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Animal Cognition

, Volume 17, Issue 2, pp 185–195 | Cite as

The role of learning in risk-avoidance strategies during spider–ant interactions

  • Yann HénautEmail author
  • Salima Machkour-M’Rabet
  • Jean-Paul Lachaud
Original Paper

Abstract

Cognitive abilities used by arthropods, particularly predators, when interacting in a natural context have been poorly studied. Two neotropical sympatric predators, the golden silk spider Nephila clavipes and the ectatommine ant Ectatomma tuberculatum, were observed in field conditions where their interactions occurred regularly due to the exploitation of the same patches of vegetation. Repeated presentations of E. tuberculatum workers ensnared in their web triggered a progressive decrease in the capture response of N. clavipes. All the spiders that stopped trying to catch the ant on the second and/or third trial were individuals that had been bitten during a previous trial. Behavioural tests in natural field conditions showed that after a single confrontation with ant biting, spiders were able to discriminate this kind of prey more quickly from a defenceless prey (fruit flies) and to selectively and completely suppress their catching response. This one-trial aversive learning was still effective after 24 h. Likewise, E. tuberculatum workers entangled once on a N. clavipes web and having succeeded in escaping, learned to escape more quickly, breaking through the web by preferentially cutting spiral threads (sticky traps) rather than radial threads (stronger structural unsticky components) or pursuing the cutting of radials but doing it more quickly. Both strategies, based on a one-trial learning capability, obviously minimize the number of physical encounters between the two powerful opponents and may enhance their fitness by diminishing the risk of potential injuries resulting from predatory interactions.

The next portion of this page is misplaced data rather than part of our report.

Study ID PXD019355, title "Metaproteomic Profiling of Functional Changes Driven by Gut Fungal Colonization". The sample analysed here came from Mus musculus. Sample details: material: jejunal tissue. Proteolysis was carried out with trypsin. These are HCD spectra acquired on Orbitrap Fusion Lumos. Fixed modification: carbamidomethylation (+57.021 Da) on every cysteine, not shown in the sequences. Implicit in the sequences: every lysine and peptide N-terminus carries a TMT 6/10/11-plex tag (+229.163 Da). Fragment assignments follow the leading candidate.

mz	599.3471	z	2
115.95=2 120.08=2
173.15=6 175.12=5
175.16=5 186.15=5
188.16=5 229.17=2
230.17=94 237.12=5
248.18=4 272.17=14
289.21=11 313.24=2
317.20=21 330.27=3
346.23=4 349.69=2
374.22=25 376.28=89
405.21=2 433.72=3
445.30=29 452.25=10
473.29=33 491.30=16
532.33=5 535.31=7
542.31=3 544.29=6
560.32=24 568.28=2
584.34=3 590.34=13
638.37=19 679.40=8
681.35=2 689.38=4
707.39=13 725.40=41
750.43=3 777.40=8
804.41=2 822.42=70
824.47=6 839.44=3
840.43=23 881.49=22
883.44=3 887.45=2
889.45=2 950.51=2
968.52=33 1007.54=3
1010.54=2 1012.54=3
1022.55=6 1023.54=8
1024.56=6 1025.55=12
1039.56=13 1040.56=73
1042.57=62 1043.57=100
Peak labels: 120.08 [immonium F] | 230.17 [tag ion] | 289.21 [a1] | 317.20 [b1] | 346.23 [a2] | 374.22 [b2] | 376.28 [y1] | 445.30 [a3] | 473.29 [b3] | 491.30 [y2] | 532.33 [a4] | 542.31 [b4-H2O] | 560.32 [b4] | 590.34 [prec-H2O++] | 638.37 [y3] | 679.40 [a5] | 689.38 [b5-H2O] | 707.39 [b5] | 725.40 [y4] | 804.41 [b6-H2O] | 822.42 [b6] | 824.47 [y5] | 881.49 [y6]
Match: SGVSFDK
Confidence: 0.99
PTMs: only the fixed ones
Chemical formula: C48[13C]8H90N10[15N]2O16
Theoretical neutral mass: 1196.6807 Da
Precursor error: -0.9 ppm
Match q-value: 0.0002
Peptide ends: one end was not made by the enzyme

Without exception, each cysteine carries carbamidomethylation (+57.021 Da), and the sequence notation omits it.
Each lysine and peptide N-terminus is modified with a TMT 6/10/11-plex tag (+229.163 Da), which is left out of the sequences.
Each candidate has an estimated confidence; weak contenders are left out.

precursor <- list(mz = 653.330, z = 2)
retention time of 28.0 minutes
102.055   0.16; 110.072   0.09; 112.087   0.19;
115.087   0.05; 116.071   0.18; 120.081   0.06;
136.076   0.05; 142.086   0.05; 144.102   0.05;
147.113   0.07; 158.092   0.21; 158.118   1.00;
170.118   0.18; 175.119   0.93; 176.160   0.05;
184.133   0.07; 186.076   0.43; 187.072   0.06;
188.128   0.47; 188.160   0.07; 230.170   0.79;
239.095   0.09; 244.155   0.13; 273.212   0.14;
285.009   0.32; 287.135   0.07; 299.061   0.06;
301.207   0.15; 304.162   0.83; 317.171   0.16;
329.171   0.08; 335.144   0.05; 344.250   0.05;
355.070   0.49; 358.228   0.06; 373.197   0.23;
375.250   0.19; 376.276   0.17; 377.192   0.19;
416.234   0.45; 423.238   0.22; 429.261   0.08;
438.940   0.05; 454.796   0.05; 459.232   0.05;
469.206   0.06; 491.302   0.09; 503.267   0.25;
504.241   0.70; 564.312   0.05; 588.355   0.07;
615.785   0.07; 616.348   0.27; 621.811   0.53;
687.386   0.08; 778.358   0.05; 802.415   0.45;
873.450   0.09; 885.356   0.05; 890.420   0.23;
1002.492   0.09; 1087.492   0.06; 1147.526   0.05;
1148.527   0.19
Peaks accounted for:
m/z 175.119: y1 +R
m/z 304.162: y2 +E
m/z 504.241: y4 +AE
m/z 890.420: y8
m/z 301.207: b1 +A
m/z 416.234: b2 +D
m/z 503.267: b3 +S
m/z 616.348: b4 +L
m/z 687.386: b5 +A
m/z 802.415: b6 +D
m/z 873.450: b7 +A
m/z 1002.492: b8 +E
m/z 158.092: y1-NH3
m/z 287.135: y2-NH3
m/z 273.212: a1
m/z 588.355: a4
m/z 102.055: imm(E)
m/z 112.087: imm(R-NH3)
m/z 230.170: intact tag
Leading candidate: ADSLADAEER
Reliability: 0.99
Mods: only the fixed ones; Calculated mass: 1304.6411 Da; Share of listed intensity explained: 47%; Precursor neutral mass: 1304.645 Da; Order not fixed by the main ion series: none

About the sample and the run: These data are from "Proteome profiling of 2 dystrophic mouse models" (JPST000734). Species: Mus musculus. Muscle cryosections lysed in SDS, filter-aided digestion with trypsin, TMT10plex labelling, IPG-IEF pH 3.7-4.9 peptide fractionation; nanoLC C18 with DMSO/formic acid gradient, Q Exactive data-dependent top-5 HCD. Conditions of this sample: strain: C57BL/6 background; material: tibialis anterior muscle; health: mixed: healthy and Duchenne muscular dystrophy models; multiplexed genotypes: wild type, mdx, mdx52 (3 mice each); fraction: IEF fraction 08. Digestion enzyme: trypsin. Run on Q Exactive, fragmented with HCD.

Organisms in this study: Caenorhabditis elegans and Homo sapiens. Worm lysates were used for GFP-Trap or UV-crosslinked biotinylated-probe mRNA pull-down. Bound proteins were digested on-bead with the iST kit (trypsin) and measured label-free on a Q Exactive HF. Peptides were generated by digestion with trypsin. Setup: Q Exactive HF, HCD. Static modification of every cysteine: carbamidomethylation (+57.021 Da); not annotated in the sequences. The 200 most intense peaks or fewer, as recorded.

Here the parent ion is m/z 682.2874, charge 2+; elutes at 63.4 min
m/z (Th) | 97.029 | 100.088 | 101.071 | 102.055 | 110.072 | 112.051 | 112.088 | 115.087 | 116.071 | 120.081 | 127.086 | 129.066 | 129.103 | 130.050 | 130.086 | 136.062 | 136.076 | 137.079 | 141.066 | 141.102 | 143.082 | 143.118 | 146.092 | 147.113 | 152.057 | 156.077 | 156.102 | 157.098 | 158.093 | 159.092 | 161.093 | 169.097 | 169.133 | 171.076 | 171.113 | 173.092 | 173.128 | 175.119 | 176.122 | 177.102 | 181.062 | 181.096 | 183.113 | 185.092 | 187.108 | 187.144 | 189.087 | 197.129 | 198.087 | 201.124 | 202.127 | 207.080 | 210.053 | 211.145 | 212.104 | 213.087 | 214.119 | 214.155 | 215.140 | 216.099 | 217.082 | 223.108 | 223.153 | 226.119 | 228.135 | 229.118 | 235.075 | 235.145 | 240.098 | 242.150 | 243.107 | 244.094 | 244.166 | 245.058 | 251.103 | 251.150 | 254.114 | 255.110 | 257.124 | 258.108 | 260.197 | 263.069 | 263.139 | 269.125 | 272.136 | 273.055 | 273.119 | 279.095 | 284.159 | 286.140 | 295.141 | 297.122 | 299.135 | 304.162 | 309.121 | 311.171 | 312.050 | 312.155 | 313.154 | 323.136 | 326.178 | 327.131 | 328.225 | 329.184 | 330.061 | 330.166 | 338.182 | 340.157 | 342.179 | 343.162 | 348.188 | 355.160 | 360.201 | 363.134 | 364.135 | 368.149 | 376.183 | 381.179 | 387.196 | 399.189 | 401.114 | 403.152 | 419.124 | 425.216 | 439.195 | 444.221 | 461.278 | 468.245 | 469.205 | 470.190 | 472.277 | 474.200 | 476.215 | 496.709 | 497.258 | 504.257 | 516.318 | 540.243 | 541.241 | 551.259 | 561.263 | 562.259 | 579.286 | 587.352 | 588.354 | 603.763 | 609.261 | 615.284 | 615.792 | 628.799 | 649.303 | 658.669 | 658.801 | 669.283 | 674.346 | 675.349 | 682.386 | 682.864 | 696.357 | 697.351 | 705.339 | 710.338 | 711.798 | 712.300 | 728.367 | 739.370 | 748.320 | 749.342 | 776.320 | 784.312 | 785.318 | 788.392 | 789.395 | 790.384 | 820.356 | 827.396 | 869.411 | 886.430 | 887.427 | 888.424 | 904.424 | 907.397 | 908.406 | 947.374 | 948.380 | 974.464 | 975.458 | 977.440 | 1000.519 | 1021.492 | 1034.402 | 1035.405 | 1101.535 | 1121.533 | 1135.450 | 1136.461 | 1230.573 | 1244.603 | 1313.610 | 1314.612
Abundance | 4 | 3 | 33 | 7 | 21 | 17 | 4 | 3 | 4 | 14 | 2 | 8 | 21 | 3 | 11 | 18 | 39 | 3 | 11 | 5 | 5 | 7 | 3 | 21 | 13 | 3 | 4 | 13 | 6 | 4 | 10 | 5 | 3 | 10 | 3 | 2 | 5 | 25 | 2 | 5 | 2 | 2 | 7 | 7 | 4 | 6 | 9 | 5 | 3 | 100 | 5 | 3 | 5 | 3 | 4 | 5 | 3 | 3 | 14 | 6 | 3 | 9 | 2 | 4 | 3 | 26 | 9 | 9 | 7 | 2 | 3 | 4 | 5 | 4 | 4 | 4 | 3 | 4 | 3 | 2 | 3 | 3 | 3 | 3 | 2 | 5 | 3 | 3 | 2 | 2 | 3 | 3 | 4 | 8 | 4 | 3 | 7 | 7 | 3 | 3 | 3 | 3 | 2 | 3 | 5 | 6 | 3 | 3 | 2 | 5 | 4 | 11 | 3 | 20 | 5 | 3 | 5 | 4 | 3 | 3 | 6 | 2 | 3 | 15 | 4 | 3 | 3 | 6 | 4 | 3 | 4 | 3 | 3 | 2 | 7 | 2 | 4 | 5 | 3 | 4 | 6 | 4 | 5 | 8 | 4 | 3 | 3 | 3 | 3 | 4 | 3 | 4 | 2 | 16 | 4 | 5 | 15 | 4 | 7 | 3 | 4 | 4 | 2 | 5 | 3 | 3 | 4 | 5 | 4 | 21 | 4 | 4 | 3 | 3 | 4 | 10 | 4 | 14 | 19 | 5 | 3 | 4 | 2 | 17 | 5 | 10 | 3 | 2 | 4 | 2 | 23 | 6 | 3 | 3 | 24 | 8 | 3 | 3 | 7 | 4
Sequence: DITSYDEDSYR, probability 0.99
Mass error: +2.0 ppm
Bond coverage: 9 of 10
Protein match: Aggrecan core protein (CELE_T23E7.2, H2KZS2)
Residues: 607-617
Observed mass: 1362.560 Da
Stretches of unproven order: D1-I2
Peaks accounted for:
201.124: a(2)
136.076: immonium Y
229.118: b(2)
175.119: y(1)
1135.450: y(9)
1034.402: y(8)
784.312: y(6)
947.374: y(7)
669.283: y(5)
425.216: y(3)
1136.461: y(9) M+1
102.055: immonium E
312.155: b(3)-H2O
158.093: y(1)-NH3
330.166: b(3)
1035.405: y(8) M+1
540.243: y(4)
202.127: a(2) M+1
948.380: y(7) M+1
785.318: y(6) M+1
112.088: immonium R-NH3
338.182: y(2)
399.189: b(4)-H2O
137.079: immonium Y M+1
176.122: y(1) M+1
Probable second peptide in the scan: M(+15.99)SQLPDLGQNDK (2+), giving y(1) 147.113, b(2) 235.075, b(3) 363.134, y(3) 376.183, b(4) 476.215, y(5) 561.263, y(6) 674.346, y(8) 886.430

Keywords

Predation risk Predatory interaction Aversive learning One-trial learning Evasive strategy Prey avoidance 

Notes

Acknowledgments

The authors are grateful for access to the field site granted by the INIFAP Rosario Izapa (Chiapas, Mexico). They are also grateful to Peter Winterton for assistance with the English manuscript, to Javier Valle Mora and Gabriela Pérez-Lachaud for statistical advice, and to Ken Cheng and two anonymous reviewers for their critical comments and useful suggestions on a previous version of this manuscript. The experiments described in this paper comply with the current laws of Mexico.

Supplementary material

Video 1. Spider captures a fly during the first trial (slow motion; speed divided by 4) (MPG 2250 kb)

Video 2. Spider cuts its web to evacuate the ant after having been bitten during a previous trial (MPG 1992 kb)

Video 3. Spider’s reaction immediately after being bitten by an ant (MPG 2318 kb)

Video 4. Spider catching an ant from behind to avoid the possibility of injury (MPG 1282 kb)

Video 5. Ant in the web wriggling and cutting threads (MPG 5830 kb)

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Copyright information

© Springer-Verlag Berlin Heidelberg 2013

Authors and Affiliations

  • Yann Hénaut
    • 1
    Email author
  • Salima Machkour-M’Rabet
    • 1
  • Jean-Paul Lachaud
    • 1
    • 2
  1. 1.El Colegio de la Frontera SurChetumalMexico
  2. 2.Centre de Recherches sur la Cognition Animale, CNRS-UMR 5169Université de Toulouse UPSToulouse Cedex 09France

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